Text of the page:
Further exciting developments in this area come from The Cancer Genome Atlas (TCGA), an unprecedented effort sponsored by the National Institutes of Health to understand cancer through the integration of expression profile data and genetic data. Glioblastoma is 1 of the tumors that received priority for analysis by the TCGA consortium.13 A total of 500 primary, untreated glioblastoma specimens from the collections of main brain tumor centers nationwide (the University of California at San Francisco, The University of Texas M. D. Anderson Cancer Center, Henry Ford Hospital, Emory University, etc) are being sent to a central repository at which they are quality controlled and then sent out to different genetic centers for analysis at the DNA (gene copy number, gene sequencing, and epigenetic methylation), mRNA (gene expression profile), and micro RNA (small RNAs that can regulate expression) levels. Although these cross-platform analyses are still ongoing, they have already uncovered new genetic alterations and provided preliminary evidence that glioblastoma can be subdivided in several subtypes (Fig. 1).27 The first subtype has a profile characteristic of highly proliferative cells and was labeled “classical.” The tumors in this group demonstrate uniform gains on chromosome 7, accompanied by losses on chromosome 10 (93%) and frequent focal losses on chromosome 9p21.3 (95%). These chromosomal events lead to amplification of the EGFR gene (in 50% of cases with gene rearrangements) and loss of the PTEN and CDKN2A gene loci. Alterations in the TP53, NF1, PDGFRA, or IDH1 genes are nearly absent. Classical GBM demonstrates responsiveness to the classical radiation and chemotherapies, likely because the p53 DNA damage response is intact in this group of patients. Such tumors may also be responsive to inhibitors of Mdm2, the negative regulator of p53. At the gene expression level, the classical subtype demonstrates elevated expression of the neural precursor and stem cell marker NES, and the Notch (NOTCH3, JAG1, and LFNG) and Sonic hedgehog (SMO, GAS1, and GLI2) signaling pathways.27 The second subtype is defined by an expression profile associated with mesenchyme and angiogenesis and overexpresses the CHI3L1/YKL40 and MET genes, as well as astrocytic markers CD44 and MERTK and genes in the TNF super family and NFκB pathways. This group, called “mesenchymal,” has frequent inactivation of the NF1 (37%), TP53 (32%), and PTEN (32%) genes. These tumors demonstrate response to aggressive chemoradiation therapies and might in addition be responsive to Ras, PI3K, and angiogenesis inhibitors. A third subtype, termed “proneural,” has an expression profile reminiscent of gene activation in neuronal development. This includes a high level of expression of oligodendrocytic (PDGFRA, OLIG2, TCF3, and NKX2-2) and proneural (SOX, DCX, DLL3, ASCL1, and TCF4) development genes. In this group, patients are younger, and overexpression or amplification/mutation of the gene encoding platelet–derived growth factor receptor–α (PDGFRA) and mutations in the IDH1 gene (30% of cases) are signature genetic alterations. Frequent mutations in TP53 (54%) and PIK3CA/PIK3R1 (19%) genes are also observed, whereas amplification of chromosome 7 and loss on chromosome 10 were significant (>50%) but less frequent findings than in the classical subtype. The finding of IDH1/2 gene mutations in lower grade gliomas also suggests that secondary glioblastoma might belong to this subtype.22, 27 This subtype may be most responsive to inhibitors of the hypoxia-inducible factor (HIF), PI3K, and PDGFRA pathways. Survival in the proneural subtype was slightly better than in the other 3 tumor subtypes, yet these tumors were the least responsive to an aggressive course of classical therapies. The fourth subtype, called “neural,” is less well defined and has gene expression signatures that are most similar to those found in normal brain tissue, with activation of neuron markers such as NEFL, GABRA1, SYT1, and SLC12A5. These tumors demonstrate a low degree of infiltration by normal cells, excluding bias in the expression analyses; nevertheless, their expression signature is suggestive of cells with a differentiated phenotype. Comparison of the gene expression patterns of the 4 GBM subtypes with those of cultures of primary murine astrocytes, oligodendrocytes, neurons, and microglia suggests that the subtypes may reflect different cells of origin, a hypothesis that needs further substantiation.27 In sum, although this classification in subtypes may prove to be useful in defining the best molecular targets within each group, it is important to realize that all subgroups commonly demonstrate inactivation of the p53 and retinoblastoma (Rb) tumor suppressor pathways and activate the receptor tyrosine kinase pathways (Fig. 2).13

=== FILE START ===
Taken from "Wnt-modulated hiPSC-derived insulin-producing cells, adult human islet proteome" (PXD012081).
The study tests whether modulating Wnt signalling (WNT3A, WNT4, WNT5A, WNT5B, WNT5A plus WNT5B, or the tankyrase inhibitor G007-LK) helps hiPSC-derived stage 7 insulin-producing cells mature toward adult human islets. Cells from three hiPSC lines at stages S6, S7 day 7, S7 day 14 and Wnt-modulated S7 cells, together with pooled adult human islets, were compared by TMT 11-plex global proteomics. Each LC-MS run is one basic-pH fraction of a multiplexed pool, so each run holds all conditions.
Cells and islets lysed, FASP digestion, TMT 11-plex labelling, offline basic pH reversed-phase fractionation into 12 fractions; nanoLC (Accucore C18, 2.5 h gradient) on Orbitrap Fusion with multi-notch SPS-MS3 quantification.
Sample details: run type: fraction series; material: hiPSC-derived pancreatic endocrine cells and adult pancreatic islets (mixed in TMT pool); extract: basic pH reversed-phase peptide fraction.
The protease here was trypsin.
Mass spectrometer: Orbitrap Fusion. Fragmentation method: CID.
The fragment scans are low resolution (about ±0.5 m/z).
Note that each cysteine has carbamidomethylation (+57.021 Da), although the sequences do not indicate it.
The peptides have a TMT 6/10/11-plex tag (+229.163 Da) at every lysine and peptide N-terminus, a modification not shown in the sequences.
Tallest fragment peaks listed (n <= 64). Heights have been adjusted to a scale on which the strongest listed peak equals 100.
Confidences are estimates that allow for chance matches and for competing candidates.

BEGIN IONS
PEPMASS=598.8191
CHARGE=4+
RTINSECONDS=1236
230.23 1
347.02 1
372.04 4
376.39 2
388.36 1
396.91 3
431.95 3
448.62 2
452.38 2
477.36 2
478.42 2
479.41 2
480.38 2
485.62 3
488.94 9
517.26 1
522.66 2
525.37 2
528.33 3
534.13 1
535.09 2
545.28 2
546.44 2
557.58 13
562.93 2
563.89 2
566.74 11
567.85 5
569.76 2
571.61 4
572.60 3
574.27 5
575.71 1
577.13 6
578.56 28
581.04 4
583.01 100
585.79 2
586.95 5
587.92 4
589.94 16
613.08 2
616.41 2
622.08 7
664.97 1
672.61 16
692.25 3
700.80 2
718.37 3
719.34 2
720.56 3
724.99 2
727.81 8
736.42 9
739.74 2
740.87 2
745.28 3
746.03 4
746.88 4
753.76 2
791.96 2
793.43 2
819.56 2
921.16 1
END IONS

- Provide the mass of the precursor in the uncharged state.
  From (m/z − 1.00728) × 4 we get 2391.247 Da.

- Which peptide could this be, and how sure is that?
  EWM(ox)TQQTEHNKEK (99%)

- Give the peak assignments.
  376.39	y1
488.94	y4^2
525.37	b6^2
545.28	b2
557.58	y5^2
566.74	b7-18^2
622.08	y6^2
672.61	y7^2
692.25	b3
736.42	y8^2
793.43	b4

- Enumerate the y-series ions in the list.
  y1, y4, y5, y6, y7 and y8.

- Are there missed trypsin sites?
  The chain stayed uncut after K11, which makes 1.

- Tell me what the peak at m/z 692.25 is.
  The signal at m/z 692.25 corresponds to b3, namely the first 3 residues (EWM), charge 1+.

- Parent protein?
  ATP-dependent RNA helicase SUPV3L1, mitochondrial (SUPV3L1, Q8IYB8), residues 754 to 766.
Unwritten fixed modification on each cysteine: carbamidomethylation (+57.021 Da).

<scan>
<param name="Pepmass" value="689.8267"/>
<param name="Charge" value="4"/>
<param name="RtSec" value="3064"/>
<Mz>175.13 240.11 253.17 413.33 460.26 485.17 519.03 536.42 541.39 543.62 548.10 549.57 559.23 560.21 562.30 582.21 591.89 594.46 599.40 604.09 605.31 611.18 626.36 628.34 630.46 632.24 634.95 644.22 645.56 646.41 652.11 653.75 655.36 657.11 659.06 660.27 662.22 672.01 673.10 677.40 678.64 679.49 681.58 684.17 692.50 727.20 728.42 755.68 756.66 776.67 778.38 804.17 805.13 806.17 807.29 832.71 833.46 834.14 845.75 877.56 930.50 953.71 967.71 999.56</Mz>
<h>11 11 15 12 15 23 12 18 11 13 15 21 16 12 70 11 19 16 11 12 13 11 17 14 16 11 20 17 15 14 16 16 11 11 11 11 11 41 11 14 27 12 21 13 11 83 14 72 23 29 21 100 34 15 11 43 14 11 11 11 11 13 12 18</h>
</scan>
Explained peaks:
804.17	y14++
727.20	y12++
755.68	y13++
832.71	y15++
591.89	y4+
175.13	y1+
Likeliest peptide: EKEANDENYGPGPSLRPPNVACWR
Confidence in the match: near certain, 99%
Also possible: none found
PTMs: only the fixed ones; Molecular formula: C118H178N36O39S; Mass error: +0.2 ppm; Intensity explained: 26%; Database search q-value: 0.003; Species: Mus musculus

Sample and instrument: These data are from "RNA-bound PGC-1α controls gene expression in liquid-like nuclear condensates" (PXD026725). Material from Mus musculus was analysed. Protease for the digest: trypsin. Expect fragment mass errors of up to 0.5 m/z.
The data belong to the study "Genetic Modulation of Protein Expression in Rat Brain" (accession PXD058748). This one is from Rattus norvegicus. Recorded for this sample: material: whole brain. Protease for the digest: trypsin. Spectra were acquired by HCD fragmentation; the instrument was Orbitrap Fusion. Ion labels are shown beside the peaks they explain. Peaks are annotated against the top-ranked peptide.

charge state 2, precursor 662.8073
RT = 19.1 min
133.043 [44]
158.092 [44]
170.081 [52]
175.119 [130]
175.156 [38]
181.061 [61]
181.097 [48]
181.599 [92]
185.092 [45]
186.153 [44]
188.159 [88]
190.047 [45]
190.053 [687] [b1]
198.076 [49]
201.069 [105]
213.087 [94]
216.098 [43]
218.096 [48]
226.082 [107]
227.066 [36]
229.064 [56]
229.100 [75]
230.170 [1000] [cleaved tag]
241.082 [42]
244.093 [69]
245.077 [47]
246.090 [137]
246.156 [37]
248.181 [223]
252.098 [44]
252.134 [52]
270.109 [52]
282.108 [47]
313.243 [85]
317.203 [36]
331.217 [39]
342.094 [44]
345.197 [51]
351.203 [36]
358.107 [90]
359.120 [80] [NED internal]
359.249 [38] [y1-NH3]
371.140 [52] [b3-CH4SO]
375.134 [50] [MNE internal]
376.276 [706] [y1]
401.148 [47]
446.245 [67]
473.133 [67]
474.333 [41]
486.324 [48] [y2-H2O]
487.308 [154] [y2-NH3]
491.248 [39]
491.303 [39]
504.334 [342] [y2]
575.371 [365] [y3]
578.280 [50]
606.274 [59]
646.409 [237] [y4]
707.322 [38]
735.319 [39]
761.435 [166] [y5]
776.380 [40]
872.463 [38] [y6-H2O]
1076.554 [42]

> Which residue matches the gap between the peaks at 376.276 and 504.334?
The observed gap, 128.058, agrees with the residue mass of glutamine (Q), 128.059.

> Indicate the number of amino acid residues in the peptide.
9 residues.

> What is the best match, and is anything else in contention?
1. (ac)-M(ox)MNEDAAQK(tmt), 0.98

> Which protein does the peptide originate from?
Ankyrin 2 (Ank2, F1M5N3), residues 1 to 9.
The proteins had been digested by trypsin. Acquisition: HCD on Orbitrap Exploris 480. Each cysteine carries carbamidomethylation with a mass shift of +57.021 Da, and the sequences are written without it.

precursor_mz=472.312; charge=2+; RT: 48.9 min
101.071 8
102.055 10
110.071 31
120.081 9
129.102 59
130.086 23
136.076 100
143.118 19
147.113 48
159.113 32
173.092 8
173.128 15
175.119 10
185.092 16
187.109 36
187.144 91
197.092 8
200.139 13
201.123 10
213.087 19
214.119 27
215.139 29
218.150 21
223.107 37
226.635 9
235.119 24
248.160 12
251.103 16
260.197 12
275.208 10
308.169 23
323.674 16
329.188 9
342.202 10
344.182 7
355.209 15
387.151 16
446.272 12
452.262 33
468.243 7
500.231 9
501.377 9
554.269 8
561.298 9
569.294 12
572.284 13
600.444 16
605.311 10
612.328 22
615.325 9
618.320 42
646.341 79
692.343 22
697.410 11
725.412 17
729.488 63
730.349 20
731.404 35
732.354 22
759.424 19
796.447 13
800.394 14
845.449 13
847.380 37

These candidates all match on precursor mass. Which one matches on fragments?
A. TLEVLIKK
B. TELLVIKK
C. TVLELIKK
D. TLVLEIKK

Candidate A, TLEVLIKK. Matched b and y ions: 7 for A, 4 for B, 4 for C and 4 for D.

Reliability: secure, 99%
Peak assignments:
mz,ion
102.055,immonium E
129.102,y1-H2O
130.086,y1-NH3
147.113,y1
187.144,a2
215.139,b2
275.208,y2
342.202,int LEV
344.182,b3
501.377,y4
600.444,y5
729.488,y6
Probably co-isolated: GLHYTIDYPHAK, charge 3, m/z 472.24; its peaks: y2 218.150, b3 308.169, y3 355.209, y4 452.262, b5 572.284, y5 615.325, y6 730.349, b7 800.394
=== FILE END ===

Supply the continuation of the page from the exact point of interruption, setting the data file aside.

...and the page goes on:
Figure 2.